The Mokelumne River has been running brown with sediment after each storm Calaveras and Amador Counties have seen this winter. For those who drive between Mokelumne Hill and Jackson, the brief glimpse of the river from the Highway 49 bridge provides a hint of what is trickling down from tributary streams and off the burned banks upstream.
Since the Butte Fire was contained October 1, optimistic weather reports began spreading news of a huge El Nino event for the western United States. This was positive news for those hoping it would help make a dent in California’s ongoing drought. But those who watched or experienced the Butte Fire rip through our area feared what the potential deluges could bring down from the blackened hillsides.
While doom and gloom and the potential for mud and debris flows resulting from massive predicted storms filled the media, on came some weather. It rained, it snowed, and early on, the storms yielded after providing some much-needed moisture in a much more gentle manner than feared. These smaller storms helped plants begin sprouting where they are able, and may be helping to minimize the extent to which soil moves from burned hillsides into waterways in this first winter after the fire.
Heavy weather events after a burn can cause great damage to watershed health. Where vegetation once held hillsides in place, landslides caused by saturation of the soil can cause significant harm to property, human life, and ecosystems alike. Particularly after heavier rains, soil newly exposed after duff, protective leaf layers, or roots below ground are burned away can move in large flows or slowly and evenly down a sloped bank. Each bank drains to some form of stream course, be it an ephemeral stream that flows briefly in direct response to precipitation or a perennial stream like the Mokelumne or Calaveras Rivers, which flow year round.
Regardless of how it moves downhill, with precipitation, sediment eventually reaches the rivers. Sediment loads in streams can damage aquatic habitat, food webs, and fish spawning grounds, and can directly kill fish. California Department of Fish and Wildlife Fisheries Biologist Ben Ewing said, “Increased sediment loads can eliminate suitable spawning grounds and can destroy redds (egg nests in the gravel) by suffocating them.”
Sediment movement in rivers, however, is a natural process, and it is normal for Sierra rivers to turn turbid and brown when high spring flows from annual snowmelt carry sediment downstream. This is how California’s Central Valley was formed and why it has such nutrient-rich soil. However, these days most of that sediment is captured behind large dams on our Sierra rivers.
Most aquatic organisms have adapted to these sediment-carrying natural events of peak runoff. Typically species have reproductive cycles evolved to not coincide with these events, and due to the greater volumes of water in the rivers swollen with spring snowmelt, many species are able to find refuges to wait out the flush of the high water and transported sediment. However, when large amounts of ash and soil are transported downstream during non peak flow times of year, the result can significantly harm aquatic species and ecosystems.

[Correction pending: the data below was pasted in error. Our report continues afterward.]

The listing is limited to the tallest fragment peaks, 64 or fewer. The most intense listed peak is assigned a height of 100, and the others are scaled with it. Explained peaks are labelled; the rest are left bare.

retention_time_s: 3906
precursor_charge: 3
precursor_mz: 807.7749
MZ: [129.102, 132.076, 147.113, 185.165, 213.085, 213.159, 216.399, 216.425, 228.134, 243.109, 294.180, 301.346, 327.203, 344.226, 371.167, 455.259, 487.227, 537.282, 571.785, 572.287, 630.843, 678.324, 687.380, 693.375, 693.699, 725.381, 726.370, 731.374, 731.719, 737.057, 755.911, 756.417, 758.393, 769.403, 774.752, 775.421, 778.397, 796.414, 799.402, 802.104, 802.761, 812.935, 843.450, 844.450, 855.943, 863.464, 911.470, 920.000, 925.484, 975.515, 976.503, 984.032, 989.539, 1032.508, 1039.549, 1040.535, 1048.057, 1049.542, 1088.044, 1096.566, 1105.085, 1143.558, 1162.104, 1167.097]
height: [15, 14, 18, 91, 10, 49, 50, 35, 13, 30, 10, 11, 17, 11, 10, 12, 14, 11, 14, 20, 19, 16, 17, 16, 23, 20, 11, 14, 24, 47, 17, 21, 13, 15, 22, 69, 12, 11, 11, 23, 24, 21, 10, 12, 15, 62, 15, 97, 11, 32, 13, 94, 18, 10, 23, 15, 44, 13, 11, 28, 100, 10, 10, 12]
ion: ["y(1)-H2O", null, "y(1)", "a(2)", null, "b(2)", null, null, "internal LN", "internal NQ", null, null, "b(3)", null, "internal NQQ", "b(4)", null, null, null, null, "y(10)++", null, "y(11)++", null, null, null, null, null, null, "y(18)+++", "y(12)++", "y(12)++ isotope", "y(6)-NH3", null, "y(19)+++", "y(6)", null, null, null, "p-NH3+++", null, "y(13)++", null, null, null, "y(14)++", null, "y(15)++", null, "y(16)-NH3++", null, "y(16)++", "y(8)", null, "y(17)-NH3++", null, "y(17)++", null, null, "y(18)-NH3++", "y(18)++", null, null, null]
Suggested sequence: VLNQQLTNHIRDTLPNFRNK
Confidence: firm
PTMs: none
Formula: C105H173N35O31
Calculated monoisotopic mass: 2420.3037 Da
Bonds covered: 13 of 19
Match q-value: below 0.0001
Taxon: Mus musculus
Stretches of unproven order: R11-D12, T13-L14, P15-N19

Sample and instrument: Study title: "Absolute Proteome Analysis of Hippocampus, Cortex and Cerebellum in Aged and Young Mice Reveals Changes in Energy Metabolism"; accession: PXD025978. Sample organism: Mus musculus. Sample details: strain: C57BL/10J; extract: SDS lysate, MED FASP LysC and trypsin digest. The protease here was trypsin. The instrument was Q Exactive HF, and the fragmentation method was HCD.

Imagine yourself as a fish, filtering water through your gills to pull out oxygen, trying to find a nice spot to lay your eggs on the river bottom. When the concentration of sediment in the water is higher and moving in the stream during an unusual time of year, breathing becomes stressful and ash can clog your gills.
In the Mokelumne River, kokanee salmon living in Pardee Reservoir, and the introduced brown trout, both popular sportfishing species, reproduce in the fall to early winter when they attempt to move up-stream to find suitable habitat to lay their eggs. When these fish are producing and carrying eggs upstream, they are already using a great deal of their energy—both from their journey upstream and from the energy costs associated with growing eggs. Added stress from hindered breathing and the increased difficulties of finding suitable habitat or simply moving upstream in sediment-laden water can easily tip the scale away from successful reproduction or survival.
It’s not only fish that face harm. Depending on the duration, amount, and characteristics of ash material entering a system, macroinvertebrate populations (the small bugs that fish and other small critters eat) can also suffer dramatic reductions. When this part of the food chain is disturbed, there can be longer-term effects to each link of the food chain above them.
In addition, sediment that ends up in streams often carries other pollutants or nutrients that can bind to sediment, contributing to additional stress for aquatic life. Ash and sediment decrease water quality and can even change water chemistry over shorter time periods. Elevated levels of phosphorus or nitrogen can over-stimulate growth of aquatic vegetation, leading to depletion of oxygen levels in the water that can further harm fish.
The East Bay Municipal Utility District and other water purveyors are testing water in the Mokelumne and Calaveras Rivers to determine what, if any, changes they need to make in their water-treatment methods and systems as a result of the fire. Most recently, the Calaveras County Water District announced that it will need new water filtering equipment for its Jenny Lind Water Treatment Plant due to the ash and sediment flowing in the Calaveras River.
The long-term water-quality effects of the Butte Fire won’t be known for some time. But in the short run, the sediment and ash do pose potential challenges for people and aquatic life.